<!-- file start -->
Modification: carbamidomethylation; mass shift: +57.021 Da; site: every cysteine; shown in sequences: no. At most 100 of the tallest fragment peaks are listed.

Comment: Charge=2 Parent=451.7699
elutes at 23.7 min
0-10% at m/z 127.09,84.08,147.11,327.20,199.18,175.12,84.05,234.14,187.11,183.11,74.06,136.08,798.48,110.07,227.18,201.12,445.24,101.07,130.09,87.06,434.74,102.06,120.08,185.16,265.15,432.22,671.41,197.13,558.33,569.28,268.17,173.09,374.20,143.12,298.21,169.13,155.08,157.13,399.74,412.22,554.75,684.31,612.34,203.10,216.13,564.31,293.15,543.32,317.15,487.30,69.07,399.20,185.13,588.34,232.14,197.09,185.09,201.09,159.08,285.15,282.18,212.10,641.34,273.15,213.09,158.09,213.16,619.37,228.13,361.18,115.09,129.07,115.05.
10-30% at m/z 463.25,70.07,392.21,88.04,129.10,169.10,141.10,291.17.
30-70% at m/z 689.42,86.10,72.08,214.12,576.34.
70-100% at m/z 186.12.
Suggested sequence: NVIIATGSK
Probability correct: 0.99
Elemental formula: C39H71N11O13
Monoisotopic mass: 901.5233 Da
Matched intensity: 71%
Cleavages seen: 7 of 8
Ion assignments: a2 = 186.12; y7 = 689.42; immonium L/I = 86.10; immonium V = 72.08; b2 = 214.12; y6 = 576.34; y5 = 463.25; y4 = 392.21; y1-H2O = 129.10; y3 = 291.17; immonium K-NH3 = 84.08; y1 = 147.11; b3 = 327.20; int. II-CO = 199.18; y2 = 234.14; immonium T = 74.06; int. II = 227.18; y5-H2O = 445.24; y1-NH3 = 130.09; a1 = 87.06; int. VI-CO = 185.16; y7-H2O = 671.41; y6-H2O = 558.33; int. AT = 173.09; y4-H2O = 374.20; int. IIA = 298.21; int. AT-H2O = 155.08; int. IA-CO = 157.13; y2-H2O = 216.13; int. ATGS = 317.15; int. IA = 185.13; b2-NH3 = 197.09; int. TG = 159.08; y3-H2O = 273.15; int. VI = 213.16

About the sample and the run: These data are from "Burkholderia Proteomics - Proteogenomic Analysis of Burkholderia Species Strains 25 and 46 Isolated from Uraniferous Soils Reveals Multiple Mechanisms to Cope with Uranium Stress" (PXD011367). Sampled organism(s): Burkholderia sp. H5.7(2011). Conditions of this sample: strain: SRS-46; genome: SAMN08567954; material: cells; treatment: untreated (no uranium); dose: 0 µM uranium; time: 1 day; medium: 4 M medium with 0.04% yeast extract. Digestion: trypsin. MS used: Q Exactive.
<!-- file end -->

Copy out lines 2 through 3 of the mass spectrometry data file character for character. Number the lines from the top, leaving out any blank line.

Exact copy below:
Comment: Charge=2 Parent=451.7699
elutes at 23.7 min